Agonistic behavior in the American Goldfinch

TitleAgonistic behavior in the American Goldfinch
Publication TypeJournal Article
Year of Publication1967
AuthorsCoutlee EL
JournalThe Wilson Bulletin
Volume79
Pagination89-109
KeywordsTERRITORIALITY
Abstract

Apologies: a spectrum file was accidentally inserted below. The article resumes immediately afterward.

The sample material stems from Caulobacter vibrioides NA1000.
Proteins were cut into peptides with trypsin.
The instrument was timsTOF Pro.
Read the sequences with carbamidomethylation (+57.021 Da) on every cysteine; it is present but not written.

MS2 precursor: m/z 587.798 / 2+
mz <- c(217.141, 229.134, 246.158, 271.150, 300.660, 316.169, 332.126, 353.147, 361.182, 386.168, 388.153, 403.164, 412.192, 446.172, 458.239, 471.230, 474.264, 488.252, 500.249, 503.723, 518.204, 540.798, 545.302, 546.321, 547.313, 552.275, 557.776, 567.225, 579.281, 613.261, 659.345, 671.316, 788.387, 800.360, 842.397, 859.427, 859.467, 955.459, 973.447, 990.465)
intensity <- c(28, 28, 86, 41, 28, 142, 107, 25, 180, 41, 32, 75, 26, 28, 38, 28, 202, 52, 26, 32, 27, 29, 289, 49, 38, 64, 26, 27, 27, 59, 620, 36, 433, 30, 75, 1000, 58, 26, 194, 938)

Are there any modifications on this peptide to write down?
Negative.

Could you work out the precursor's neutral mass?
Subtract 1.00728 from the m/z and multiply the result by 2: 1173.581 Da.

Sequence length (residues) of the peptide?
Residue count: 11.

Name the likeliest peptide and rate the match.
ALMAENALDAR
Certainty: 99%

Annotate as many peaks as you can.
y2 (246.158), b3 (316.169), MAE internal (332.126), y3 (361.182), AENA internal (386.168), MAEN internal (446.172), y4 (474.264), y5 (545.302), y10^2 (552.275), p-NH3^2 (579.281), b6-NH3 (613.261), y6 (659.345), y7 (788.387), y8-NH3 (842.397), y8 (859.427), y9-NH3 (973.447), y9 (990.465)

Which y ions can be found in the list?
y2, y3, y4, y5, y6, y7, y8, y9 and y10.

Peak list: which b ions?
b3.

A study of behavior patterns in the American Goldfinch was conducted from March, 1961, through July, 1962. Observations of both caged and wild birds were integrated, and agonistic and related social behavior were discussed. An analysis of displays observed during agonistic encounters indicate that Head-up, Carpals-raised, Head-forward, supplanting, and vertical flights are associated with aggressive drives. Fluffed and crouched postures, turning the head away, or leaning away show avoidance. Displacement activities include beak-wiping, head-scratching, and "displacement breast preening." Encounters between caged birds were analyzed according to their implications with regard to aggressiveness and social hierarchy. Agonistic encounters were observed more frequently under crowded conditions and during the early portion of the breeding season than when adequate space was provided or during winter months. Males were generally more aggressive than females during the winter, with an apparent reversal at the onset of the breeding season. The social hierarchy consists of a highly unstable peck-dominance, showing many reversals and triangular relationships, but with a tendency toward male dominance in winter months, female dominance during the summer. Both sexes exhibit territoriality to a limited extent, at least at the beginning of nesting. An area of about 10 meters in diameter around the nest site is defended against other members of the species by chasing and fighting by the male, with display flights accounting for defense of an area about 30 meters in diameter surrounding the nest. The birds were found to range considerable distances from the nesting territories to forage. The female appears to be more often involved in conflicts with other species, apparently due to her increased aggressiveness during nesting combined with her isolation from other goldfinches. The author's findings are compared with other recent studies of the behavior of fringillids.